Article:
Border Patrol working conditions get more attention from White House
Tensions are running high as the agency deals with one of the largest spikes in migration along the U.S.-Mexico border in decades
By Ben Fox
WASHINGTON — A strained Border Patrol is getting increased attention from the Biden administration after tense meetings between senior officials and the rank and file while the agency deals with one of the largest spikes in migration along the U.S.-Mexico border in decades.
Department of Homeland Security Secretary Alejandro Mayorkas, who oversees the Border Patrol, laid out 19 ways to address working conditions after frosty receptions by agents, said Chris Magnus, the new commissioner of Customs and Border Protection.
Mayorkas also pledged in a memo to push for more prosecutions of people accused of assaulting CBP personnel in the course of their duties, an issue raised at a recent meeting in Laredo, Texas, and elsewhere, Magnus said Tuesday.
“That’s something that agents in the field want to hear because assaults are on the uptick,” Magnus told The Associated Press. “We are not just seeing folks who are fleeing to the U.S. to get away from conditions. We are seeing smugglers, members of cartels, and drug organizations that are actively engaged in doing harm.”
Efforts to deal with working conditions for agents come as President Joe Biden has been criticized across the political spectrum over immigration. He has sought to reverse many hardcore policies of his predecessor but has come under fire over the situation at the border that could cause trouble for Democrats in the midterm elections.
CBP encountered migrants from all over the world about 1.7 million times along the U.S.-Mexico border last year. The total, among the highest in decades, is inflated by repeated apprehensions of people who were turned away, without being given a chance to seek asylum, under a public health order issued at the start of the pandemic.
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Immigration advocates have condemned the administration for not repealing the public health order, known as Title 42, while critics, including many Border Patrol agents, say a Biden policy of allowing children and families to stay in the country and pursue asylum has encouraged irregular migration.
Magnus said the agents, and the administration, are just trying to manage a complicated situation.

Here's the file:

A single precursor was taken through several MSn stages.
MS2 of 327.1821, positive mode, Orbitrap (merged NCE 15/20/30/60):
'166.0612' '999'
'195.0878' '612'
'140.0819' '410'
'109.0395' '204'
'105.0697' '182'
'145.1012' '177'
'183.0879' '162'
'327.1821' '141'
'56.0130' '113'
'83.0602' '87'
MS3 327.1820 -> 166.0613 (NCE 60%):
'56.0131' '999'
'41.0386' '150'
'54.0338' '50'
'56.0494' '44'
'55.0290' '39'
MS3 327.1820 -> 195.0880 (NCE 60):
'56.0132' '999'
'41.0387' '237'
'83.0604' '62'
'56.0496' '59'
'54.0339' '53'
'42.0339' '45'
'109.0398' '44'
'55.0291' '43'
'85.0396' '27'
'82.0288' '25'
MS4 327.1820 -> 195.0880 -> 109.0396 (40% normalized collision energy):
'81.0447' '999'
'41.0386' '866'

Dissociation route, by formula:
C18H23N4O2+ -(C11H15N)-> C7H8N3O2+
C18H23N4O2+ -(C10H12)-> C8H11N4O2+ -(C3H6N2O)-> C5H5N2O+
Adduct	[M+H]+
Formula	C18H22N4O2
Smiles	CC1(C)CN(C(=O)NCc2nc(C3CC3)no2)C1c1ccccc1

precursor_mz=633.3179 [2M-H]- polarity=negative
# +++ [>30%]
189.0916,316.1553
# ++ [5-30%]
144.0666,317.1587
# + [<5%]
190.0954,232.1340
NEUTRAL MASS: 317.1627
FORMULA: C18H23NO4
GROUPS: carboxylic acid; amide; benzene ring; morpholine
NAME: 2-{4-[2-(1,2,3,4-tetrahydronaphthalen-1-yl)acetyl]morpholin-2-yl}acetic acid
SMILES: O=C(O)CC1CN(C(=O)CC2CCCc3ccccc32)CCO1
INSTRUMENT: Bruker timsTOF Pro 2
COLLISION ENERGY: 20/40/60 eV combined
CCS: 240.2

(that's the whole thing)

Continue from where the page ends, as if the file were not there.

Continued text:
“We’re seeing folks that are encountering political conditions and violence, unsafe conditions to live and work, at unprecedented levels,” the former police chief of Tucson, Arizona, said in an interview, the first since he was sworn in Friday. “We’ve seen, for example, in places, earthquakes or other environmental conditions. We’re seeing unprecedented levels of poverty. All of these are things that are in many ways, you know, pushing migrants again at high levels to this country.”
The administration has sought to address the cause of migration, including by increasing aid to Central America and re-starting a visa program that was ended under President Donald Trump. It has also sought assistance from other countries, including Mexico, to do more to stop or take in migrants.
As the overall numbers have increased, and the administration has decided to allow many families to stay and seek asylum in a process that can take years, some Border Patrol agents have grown disenchanted as they spend their shifts processing and transporting people, not out in the field.
That frustration boiled over in Laredo as agents met late last month with Mayorkas and Border Patrol Chief Raul Ortiz, who acknowledged morale was at an “all-time low,” according to a leaked video published by the Washington Examiner. One agent complained about “doing nothing” except releasing people into the United States, referring to the practice of allowing migrants to remain free while their cases wind through immigration court.
At another meeting, in Yuma, Arizona, Mayorkas told agents he understood that apprehending families and children “is not what you signed up to do” and that their jobs were becoming more challenging amid an influx of Cubans, Nicaraguans and Venezuelans, according to video published by the conservative website Townhall. One of the agents turned his back on the secretary.
Magnus has heard similar concerns raised in meetings. “I think it has been difficult for many of them who spent most of their careers or anticipated that their careers would be largely working in the field, on the border,” he said.
The commissioner declined to specify the 19 areas where Mayorkas “wants to see improvement,” because they have not been publicly released. But another official, speaking on condition of anonymity to discuss internal plans, said they include expanding the role of a new class of civilian employees to add tasks such as transporting migrants to medical facilities so agents can return to other duties.
Another point calls for faster decisions on asylum cases at the border. Agents have expressed frustration that asylum-seekers are freed in the U.S., often for years, while their claims make their way through a system backlogged with about 1.6 million cases.
Magnus said he hopes to expand mental health services for agents and provide additional resources to help them and their families cope with a stressful job that requires them to move often.
“There is never one simple solution to addressing morale at any organization, but I absolutely appreciate the very challenging conditions that the men and women of the Border Patrol and CBP in general have been have been working under,” he said.